Even before going to see Crazy Horse Memorial, I thought it was pretty cool that his "image" was being carved into the Black Hills, if for no other reason than to give some balance to the Rushmore Four. I was mildly surprised when I learned that the sculptor wasn’t Native American, much less Lakota. When we first entered the Memorial, looked at the face in the mountain, and walked around in the very impressive Indian Museum of North America, I was enthralled. But gradually, a sense of disquiet began to encroach on my positive feelings. A sense of something being wrong here, something not quite fitting, but I couldn’t put my finger on it.
Plenty of Native American people, including Lakotas, seem to endorse the project. The dancers from Rapid City that perform several times a day are wonderful to watch, and their performance ends with a Circle Dance, including all in the audience who wish to participate. But while the drummer/MC is explaining the dances, the loudspeaker announcing orientation film showings and bus departures keeps drowning him out or forcing him to pause. I’m sure it’s not meant to be disrespectful, but it is. The museum is literally brimming over with breathtaking art, crafts, clothing, jewelry, and cultural items of American Indians. Most of these have been donated to the museum by individuals and tribes. As I continued to wander through the displays, and eventually through the sculptor’s log studio home where his wife still lives (Korczak died in 1982) and has her office (she is CEO of the private non-profit Crazy Horse Memorial Foundation), I begin to get more of a feeling that this memorial’s existence is at least at much to glorify the memory of Korczak Ziolkowski as it is to "show the white people that Indians have great leaders, too". The line between honoring and glorifying may not be so fine.
Don’t get me wrong. The remarkable Korczak Ziolkowski and his almost single-mindedly dedicated family undoubtedly have done much good calling attention to wrongs that were done to the Lakota. A scholarship fund has provided $500,000 through 2003 for Native American students. The Foundation is affiliated with Black Hills State University, providing classes, and outreach programs for teachers and local schools. Their stated goals surpass the "mere" completion of a sculpture that will be the largest sculpted human and horse in the world. The Ziolkowski family is dedicated to higher education and improved health care for Native Americans, and long-term Foundation goals include establishing the Indian University of North America campus on the mountain, including a Medical Training Center.
Besides viewing the traditional dancers, we attended a wonderful talk and reading by oft-published and highly awarded writer Virginia Driving Hawk Sneve, at the Educational and Cultural Center. Weekly lectures or performances are given here.
And yet, certain questions kept popping up in my mind…
1. Why are a white man and his descendents making a memorial to represent the great leadership of the Native American people of this nation? OK, it was explained in the orientation film that Lakota elder Henry Standing Bear invited Korczak to carve the Crazy Horse memorial back in 1939. But since that time,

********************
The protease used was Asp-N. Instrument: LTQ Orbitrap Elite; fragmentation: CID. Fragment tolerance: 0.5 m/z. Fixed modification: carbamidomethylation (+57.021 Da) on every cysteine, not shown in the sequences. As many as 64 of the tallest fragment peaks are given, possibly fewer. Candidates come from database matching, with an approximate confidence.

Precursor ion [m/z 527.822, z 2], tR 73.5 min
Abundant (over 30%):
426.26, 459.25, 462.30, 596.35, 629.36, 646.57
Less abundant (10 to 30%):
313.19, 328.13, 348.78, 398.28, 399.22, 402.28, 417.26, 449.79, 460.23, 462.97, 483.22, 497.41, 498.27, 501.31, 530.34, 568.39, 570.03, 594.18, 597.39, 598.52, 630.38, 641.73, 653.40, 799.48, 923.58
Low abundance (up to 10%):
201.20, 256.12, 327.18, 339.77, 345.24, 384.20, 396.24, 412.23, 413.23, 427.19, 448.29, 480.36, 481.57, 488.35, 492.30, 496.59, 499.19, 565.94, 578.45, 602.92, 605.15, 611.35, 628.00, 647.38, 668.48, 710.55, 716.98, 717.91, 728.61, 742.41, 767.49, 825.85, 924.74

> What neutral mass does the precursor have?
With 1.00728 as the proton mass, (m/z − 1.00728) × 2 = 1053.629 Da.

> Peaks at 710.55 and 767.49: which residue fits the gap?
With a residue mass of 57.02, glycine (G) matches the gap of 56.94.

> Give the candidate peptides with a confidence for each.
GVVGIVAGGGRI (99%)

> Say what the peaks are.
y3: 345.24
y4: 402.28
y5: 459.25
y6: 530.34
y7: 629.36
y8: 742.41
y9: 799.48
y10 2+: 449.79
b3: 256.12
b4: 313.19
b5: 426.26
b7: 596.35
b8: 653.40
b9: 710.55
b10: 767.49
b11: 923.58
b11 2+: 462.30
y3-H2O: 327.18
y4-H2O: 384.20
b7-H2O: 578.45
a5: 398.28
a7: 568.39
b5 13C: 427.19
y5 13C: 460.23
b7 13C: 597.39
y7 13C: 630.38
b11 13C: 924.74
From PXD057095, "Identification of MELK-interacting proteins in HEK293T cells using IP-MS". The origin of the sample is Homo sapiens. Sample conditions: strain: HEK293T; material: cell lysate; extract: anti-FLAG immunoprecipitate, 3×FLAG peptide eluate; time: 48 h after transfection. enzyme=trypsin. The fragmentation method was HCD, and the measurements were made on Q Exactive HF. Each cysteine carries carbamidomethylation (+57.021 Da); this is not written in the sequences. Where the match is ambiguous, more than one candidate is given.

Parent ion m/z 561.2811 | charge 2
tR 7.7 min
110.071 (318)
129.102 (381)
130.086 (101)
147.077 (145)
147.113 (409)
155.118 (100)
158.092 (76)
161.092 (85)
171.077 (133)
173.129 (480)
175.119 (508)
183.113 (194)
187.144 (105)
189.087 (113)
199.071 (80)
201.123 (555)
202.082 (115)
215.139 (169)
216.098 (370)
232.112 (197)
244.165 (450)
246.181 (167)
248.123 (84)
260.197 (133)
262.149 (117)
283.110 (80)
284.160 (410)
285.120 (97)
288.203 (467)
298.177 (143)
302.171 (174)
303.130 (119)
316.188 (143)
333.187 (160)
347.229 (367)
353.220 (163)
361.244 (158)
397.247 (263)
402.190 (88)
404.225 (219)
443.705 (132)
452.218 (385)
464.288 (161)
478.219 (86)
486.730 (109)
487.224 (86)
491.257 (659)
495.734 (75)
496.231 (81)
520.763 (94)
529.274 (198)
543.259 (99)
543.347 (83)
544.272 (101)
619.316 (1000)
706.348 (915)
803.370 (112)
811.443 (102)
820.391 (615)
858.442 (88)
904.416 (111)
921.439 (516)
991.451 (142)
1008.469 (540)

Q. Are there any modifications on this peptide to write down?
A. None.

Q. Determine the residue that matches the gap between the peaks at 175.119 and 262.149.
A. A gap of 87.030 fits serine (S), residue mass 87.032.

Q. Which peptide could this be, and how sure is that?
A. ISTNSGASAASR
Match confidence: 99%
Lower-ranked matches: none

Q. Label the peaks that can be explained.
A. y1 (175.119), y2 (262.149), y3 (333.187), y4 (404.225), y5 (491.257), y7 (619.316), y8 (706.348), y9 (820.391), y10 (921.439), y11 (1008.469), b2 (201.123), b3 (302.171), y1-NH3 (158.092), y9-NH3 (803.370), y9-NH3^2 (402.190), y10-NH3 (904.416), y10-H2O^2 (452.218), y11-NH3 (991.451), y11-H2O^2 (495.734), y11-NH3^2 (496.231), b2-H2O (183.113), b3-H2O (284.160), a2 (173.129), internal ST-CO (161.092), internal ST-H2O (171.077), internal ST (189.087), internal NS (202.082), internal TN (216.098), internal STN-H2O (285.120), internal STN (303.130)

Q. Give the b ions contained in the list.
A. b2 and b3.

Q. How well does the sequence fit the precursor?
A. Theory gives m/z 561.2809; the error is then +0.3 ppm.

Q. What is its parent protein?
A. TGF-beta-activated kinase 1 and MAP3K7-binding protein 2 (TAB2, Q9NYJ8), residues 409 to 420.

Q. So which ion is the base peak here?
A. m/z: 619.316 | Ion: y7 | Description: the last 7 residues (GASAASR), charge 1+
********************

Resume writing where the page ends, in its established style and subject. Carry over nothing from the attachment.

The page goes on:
2. Why hasn’t the project been transferred more to Lakota/Native American artists and put under Lakota control?
3. Why is another mountain of the Sacred Rock Nation continuing to be blown apart and reshaped to glorify human beings?
4. Why doesn’t Crazy Horse have stronger Indigenous facial features? In life, he was pure Oglala-Brule Sioux. But to me, the sculpture’s facial features look like he’s at least part White.
5. Why is Crazy Horse pointing with arm outstretched, using index finger? Most traditional Indigenous peoples would not do this. They would point using a more subtle combination of eyes, face, and lips.
6. Why does the sculpture of Crazy Horse make me feel like he is furious? After gazing at the many images of Crazy Horse on the mountain, in the Wall of Windows, on the Viewing Veranda, in the Display Room, and watching explosion after explosion in the orientation movie and video, I get an almost visceral feeling of pure and unrelenting rage that emits from "him".
7. What is this personification into rock of the supposed Spirit of Crazy Horse doing to the actual Spirit of Tashunka Witko ("his horse is crazy")? In the midst of all of this, how can his true Spirit find rest?
8. Most paradoxically of all, most historians agree that for spiritual reasons, Tashunka Witko consistently refused to allow anyone to photograph him; Korczak based his Crazy Horse’s facial features on descriptions given to him by elders who had seen him alive, and maintained that what he was attempting to represent was spirit, not form.
Indigenous American people’s opinions about the Crazy Horse Memorial vary from hearty endorsement and participation in the project, to a more middle of the road view of guarded acceptance and not questioning the elders’ decision in approaching Korczak, all the way to calling it a "desecration" and "monstrosity". Read Dorreen Yellow Bird’s column in the Grand Forks Herald for a moderate view. My Two Beadsworth provides a very thoughtful editorial on the subject. Retired professor emerita Elizabeth Cook-Lynn, a Crow Creek Sioux, minces no words in her opinion of the memorial. But better yet, visit the memorial yourself, and make up your own mind.